This article will detail 5 ways that inventory is costing your company money, potentially without your knowledge.  It will review the approach to calculating the annual cost of inventory and provide some tools that may be helpful in sizing annual impact.

  1. It’s tying up cash that could be used to fund growth

The opportunity cost of using cash to fund inventory is often a significant expense.  We often hear clients reference the cost of their warehouse credit facility to estimate the opportunity cost of tying up cash in inventory.  While this is a great, start, it really doesn’t tell the full story for two reasons:

  1. The true cost of capital should be measured based on the weighted average cost of capital, which includes the cost of equity, which is generally higher than the cost of debt.  This can lead to underestimation of the true cost of holding inventory, resulting in increased willingness to hold excess inventory on the balance sheet.

  2. Short falls in cash can limit the business’s ability to invest in high-return projects.  This is a value much more difficult to measure until an opportunity is presented.  A “slam-dunk” project may present an opportunity to produce high returns, but may not be accessible due to a shortfall of cash.  As a result, we often see management teams become distracted with closing new credit facilities or, worse, dreaded and energy-draining equity raises.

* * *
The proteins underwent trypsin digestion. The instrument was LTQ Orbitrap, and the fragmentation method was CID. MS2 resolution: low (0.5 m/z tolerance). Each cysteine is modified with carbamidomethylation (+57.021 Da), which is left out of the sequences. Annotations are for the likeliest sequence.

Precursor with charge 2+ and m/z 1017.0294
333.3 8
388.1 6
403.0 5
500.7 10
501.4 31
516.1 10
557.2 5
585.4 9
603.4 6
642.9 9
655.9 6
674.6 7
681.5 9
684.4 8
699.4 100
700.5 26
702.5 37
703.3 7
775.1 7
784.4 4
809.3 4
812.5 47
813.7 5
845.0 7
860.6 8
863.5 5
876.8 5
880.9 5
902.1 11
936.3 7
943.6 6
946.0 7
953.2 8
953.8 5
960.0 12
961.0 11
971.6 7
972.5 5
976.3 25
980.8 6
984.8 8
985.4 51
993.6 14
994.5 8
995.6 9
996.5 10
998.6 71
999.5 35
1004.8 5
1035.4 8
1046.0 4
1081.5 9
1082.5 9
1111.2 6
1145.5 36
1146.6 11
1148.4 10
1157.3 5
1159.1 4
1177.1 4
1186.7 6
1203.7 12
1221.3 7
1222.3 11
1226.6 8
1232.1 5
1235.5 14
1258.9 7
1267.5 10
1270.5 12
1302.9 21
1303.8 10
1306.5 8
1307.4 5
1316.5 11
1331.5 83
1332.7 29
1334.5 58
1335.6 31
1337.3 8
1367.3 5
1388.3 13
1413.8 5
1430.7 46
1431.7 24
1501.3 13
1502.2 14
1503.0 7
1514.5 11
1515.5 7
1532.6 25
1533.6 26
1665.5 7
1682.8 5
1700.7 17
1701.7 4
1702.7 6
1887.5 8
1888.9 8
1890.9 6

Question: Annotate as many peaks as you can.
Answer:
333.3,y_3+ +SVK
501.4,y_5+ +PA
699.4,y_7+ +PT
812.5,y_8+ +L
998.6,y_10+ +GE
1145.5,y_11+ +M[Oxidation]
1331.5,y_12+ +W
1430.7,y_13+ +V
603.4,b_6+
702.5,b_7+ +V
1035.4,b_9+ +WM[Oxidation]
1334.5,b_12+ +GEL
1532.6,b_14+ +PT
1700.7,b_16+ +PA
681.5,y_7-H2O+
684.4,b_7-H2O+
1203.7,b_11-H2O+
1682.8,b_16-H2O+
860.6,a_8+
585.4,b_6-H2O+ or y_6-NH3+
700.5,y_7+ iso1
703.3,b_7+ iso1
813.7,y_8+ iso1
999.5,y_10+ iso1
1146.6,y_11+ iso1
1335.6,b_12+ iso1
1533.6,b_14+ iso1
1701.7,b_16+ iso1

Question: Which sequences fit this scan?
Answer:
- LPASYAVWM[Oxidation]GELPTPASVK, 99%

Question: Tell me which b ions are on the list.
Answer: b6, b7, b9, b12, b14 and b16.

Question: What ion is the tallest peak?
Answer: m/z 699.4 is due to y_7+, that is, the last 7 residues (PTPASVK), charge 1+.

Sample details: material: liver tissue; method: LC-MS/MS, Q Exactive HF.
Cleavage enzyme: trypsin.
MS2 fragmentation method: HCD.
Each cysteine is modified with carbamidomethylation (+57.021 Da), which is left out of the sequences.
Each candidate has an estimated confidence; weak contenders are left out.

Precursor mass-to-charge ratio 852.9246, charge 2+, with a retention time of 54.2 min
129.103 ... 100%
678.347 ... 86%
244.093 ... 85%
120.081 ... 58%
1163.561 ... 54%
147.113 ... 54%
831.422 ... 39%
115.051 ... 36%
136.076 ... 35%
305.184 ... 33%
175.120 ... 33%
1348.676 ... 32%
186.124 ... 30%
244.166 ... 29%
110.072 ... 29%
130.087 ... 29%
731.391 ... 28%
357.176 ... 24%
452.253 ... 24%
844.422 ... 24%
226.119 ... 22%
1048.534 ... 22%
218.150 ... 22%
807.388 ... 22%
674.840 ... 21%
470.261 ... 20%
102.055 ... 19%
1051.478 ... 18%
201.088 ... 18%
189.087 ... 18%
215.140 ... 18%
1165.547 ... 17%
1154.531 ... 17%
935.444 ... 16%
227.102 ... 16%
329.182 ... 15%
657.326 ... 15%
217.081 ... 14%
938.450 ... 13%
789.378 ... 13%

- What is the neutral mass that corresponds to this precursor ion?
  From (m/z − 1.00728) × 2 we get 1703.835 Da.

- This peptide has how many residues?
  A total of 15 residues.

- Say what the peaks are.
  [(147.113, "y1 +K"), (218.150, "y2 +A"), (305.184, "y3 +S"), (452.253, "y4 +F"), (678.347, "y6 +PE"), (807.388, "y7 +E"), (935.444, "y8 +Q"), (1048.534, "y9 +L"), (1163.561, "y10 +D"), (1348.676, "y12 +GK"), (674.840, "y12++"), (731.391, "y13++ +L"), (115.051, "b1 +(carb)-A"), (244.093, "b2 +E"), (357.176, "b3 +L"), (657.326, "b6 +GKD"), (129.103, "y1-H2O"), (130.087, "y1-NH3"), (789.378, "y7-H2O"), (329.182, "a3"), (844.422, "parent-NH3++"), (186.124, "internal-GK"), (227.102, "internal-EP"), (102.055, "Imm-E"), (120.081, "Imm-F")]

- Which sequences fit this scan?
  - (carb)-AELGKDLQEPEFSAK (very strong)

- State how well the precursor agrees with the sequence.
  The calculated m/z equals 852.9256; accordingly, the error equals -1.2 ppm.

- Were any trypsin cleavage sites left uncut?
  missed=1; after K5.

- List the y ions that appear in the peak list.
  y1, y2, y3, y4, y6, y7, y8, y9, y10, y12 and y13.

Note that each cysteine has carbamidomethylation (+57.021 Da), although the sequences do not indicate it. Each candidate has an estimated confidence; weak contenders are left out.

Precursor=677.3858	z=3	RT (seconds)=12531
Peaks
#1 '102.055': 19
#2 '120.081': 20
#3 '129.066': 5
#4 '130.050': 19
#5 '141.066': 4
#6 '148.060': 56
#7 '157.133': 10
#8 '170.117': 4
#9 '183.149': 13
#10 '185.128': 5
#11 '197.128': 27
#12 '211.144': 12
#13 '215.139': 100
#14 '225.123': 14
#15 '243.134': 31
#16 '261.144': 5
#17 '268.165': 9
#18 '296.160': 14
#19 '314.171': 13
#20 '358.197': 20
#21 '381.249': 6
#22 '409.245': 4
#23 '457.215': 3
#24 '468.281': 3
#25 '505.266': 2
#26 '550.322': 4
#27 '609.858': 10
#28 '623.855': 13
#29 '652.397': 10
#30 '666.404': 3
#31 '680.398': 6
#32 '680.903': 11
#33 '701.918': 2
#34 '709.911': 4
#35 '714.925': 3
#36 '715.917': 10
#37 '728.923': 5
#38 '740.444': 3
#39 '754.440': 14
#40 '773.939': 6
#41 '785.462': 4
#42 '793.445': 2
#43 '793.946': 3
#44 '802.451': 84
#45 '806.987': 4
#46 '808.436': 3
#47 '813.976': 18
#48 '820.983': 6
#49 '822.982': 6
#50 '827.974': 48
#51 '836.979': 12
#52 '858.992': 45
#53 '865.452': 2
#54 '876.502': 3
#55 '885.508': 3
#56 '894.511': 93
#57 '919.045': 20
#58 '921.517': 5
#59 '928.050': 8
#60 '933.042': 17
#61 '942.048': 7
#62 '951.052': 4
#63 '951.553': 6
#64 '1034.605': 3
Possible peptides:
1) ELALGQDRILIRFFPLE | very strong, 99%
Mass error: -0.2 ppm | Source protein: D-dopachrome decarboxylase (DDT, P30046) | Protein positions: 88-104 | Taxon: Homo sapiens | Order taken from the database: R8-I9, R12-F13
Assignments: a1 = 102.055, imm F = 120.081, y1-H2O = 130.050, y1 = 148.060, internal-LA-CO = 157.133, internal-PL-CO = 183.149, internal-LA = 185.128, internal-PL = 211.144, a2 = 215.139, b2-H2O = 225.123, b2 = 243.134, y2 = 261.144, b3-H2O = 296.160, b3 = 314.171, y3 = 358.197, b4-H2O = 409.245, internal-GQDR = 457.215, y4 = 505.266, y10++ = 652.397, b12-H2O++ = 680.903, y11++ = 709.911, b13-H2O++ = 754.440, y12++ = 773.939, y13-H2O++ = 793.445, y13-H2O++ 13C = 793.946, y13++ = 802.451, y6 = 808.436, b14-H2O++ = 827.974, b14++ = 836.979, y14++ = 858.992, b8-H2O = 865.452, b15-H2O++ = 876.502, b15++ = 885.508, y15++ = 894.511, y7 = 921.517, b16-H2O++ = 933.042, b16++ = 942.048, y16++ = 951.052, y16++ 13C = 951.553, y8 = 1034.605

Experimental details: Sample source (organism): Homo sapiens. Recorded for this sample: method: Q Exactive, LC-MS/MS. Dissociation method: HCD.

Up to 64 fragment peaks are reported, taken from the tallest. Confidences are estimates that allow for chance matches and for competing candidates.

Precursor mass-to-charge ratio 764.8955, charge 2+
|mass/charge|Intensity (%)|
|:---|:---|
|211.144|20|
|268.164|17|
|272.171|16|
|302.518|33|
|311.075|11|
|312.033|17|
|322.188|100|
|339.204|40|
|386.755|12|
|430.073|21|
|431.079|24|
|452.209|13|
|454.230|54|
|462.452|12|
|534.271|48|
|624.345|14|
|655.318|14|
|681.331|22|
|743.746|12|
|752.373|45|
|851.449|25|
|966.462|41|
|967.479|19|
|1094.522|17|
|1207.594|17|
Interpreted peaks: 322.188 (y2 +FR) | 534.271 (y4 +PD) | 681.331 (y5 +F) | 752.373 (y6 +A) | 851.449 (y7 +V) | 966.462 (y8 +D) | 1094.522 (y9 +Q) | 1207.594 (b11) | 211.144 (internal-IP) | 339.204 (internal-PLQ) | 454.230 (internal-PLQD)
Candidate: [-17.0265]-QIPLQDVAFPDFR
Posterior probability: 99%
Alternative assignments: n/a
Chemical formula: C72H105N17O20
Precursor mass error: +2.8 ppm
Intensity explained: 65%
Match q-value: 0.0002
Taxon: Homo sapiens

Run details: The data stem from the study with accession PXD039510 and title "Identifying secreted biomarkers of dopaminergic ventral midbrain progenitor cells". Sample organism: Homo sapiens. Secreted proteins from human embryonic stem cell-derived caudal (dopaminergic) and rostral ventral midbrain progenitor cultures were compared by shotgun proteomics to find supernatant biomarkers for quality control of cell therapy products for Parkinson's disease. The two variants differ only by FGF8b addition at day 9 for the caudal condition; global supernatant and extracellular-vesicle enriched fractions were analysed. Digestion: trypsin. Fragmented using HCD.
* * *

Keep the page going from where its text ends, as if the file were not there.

Key points include:

  • Damaged, lost, aged and obsolete, inventory directly impact earnings
  • Your inventory doesn’t pay rent (but someone else’s might)
  • It obscures operational issues that should grab your attention


Read the full article, 5 Ways Your Inventory Costs are Hurting your Bottom line, on 


Marcin Mazurek shares interesting financial insights on the major bank challengers in Europe.

A review of operations of major bank challengers after a year of significant challenges offers some interesting insights.

  1.   Slower customer growth

The group of major* players representing top bank challengers in Europe (Revolut, N26, Monzo, Monese, Starling, TransferWise, Curve, and Tandem) served nearly 39 million customers as of Q4 2020 as compared to nearly 27 million as of Q4 2019. What is striking here is a fast decelerating customer growth. While the acquisition rate remained stable at above 100% p.a. on average between 2016 and 2019, the growth decelerated to “only” 46% in 2020.

What happened that the customer growth rate halved in just one year?

Incumbent banks catching up. Large financial institutions might be slow, but they keep improving their value proposition and gradually reduce the service/offer gap to challengers. This includes leveraging PSD2/open banking opportunities as well as various product fixes and eliminating key pain points which helps to prevent further loss of customers;


Key points include:

  • Competition from incumbent financial institutions
  • Changing needs of customers
  • Falling valuation multiples


Read the full article, Back to Reality – Major bank challengers in Europe switch gears and focus on profitability, on LinkedIn.